Doctoral Dissertations

Date of Award


Degree Type


Degree Name

Doctor of Philosophy


Social Work

Major Professor

William Nugent

Committee Members

Stan L. Bowie, Robert E. Levey, David A. Patterson


Late-life depression is a significant public and geriatric mental health concern and one of the most prevalent and common emotional disorders for all older United States citizens. This study examined how relationships with close friends and close relatives affected depressive symptomatology among African American and White older adults and explored how health, social and religious factors modified that relationship. The sample consisted of participants from the New Haven, CT cohort of the population-based longitudinal study, The National Institute on Aging project entitled “The Established Populations for Epidemiologic Studies of the Elderly” [EPESE]. Respondents were ages 65-75 and older (mean age = 72.3), of which approximately 82% were White and other Non-African American, 19% all African American and 2.2% other than White (N = 2,812).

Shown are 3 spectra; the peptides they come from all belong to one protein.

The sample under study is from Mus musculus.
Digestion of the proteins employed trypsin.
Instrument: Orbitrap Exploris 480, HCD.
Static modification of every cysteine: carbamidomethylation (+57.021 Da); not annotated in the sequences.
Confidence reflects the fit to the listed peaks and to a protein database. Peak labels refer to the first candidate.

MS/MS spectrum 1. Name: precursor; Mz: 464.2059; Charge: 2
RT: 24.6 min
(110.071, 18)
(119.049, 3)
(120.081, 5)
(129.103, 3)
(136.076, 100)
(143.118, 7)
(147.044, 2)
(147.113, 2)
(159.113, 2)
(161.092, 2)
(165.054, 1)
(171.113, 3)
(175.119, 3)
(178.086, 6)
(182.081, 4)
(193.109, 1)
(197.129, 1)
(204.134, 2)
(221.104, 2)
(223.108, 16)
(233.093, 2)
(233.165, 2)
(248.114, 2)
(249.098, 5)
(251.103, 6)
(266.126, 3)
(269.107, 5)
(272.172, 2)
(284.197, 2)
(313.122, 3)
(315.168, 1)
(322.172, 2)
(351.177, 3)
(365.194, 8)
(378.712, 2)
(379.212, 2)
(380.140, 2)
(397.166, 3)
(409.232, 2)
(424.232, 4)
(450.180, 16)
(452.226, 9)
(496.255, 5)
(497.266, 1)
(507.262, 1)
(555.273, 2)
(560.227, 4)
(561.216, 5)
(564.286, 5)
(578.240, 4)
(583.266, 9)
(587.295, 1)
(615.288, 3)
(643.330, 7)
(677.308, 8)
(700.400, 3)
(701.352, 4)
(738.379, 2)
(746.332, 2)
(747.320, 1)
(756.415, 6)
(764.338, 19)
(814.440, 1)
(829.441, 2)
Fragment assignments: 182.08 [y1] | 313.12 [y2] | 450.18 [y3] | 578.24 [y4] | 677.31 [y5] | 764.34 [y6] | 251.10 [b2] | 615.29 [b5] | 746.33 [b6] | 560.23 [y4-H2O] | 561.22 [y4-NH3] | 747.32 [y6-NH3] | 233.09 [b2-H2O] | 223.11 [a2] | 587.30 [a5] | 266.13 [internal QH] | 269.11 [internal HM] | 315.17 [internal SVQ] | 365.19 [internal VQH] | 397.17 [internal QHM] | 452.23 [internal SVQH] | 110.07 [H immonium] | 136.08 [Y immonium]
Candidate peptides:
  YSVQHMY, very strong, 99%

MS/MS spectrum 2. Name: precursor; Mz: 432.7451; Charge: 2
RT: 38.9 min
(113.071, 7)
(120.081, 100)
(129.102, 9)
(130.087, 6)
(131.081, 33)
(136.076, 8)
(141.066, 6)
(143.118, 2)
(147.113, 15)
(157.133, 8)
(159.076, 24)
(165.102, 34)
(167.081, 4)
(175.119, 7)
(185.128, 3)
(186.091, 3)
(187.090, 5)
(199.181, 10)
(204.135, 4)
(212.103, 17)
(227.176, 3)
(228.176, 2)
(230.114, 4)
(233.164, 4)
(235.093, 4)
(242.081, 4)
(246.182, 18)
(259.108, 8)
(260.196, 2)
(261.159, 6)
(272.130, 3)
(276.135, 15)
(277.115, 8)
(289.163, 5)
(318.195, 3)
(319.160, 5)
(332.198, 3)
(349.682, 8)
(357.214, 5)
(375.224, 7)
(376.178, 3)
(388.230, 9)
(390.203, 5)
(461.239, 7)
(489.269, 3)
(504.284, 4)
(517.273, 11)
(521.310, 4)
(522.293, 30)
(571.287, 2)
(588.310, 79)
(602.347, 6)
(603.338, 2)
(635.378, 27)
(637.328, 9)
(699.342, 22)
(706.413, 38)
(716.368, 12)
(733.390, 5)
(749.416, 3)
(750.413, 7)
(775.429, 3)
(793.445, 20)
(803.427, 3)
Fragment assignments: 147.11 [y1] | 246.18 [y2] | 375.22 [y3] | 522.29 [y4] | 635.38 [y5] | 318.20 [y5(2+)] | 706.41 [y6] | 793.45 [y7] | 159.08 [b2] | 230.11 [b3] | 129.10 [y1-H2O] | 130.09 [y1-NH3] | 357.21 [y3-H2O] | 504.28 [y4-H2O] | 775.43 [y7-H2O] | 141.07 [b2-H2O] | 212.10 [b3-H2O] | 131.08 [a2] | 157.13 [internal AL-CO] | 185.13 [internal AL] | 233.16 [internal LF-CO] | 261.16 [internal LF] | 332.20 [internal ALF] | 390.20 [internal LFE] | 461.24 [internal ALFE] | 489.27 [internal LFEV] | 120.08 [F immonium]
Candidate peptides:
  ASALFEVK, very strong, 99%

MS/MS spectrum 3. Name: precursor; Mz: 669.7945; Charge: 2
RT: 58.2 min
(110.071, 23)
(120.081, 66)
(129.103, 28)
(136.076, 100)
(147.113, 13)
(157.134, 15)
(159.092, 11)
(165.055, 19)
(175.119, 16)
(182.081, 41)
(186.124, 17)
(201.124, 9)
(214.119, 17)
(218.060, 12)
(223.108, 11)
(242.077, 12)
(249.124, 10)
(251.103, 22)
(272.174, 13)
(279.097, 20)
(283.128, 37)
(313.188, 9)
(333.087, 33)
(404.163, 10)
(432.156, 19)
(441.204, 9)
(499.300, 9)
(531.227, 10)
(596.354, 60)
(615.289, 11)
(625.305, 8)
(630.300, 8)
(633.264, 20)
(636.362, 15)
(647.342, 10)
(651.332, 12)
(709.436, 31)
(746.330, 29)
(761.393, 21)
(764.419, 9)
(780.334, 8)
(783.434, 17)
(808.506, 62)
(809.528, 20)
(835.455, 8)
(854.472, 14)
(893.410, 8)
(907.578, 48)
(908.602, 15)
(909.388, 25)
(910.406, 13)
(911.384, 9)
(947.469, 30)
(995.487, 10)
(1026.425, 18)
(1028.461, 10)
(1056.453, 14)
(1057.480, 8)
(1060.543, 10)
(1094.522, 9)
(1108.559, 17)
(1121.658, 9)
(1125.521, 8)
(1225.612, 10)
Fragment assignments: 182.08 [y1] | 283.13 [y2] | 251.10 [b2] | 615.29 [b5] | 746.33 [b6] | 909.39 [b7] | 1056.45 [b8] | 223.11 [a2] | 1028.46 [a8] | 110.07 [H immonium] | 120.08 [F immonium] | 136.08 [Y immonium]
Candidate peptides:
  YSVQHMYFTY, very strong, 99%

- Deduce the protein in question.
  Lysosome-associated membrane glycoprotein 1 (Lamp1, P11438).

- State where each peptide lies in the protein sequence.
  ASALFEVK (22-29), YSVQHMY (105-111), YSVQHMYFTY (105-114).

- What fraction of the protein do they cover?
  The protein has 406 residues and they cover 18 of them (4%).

A linear multiple hierarchical regression analysis was conducted to test the association between the severity of depressive symptoms (Radloff, 1977; Engel and Schutt, 2005), close friendships and close relatives for community-dwelling older adults while controlling for demographic, health, social support and religious covariates. Data were analyzed using SPSS 16 for Windows with an assigned significance level of p = .05 (two-tailed).

The results of the analysis of the correlation coefficients, (ΔR² of .002, F (2, 2324) = 3.185, p = .042) suggested our hypothesis to be true in that the relationship between social support and depression depended upon race. However, we specified that the relationship between social support provided by family and friends would each be stronger for African Americans than Whites. Contrary to this, outcomes indicated the relationship provided by family members to be the same for both races while the relationship provided by friends to be stronger for Whites. These findings are substantial in fulfilling the request for evidence-based empirical research. Increased scientific research is needed in comprehending how specific social support and health-related factors might impact depressive symptomatology particularly among large samples of African American and White older adults.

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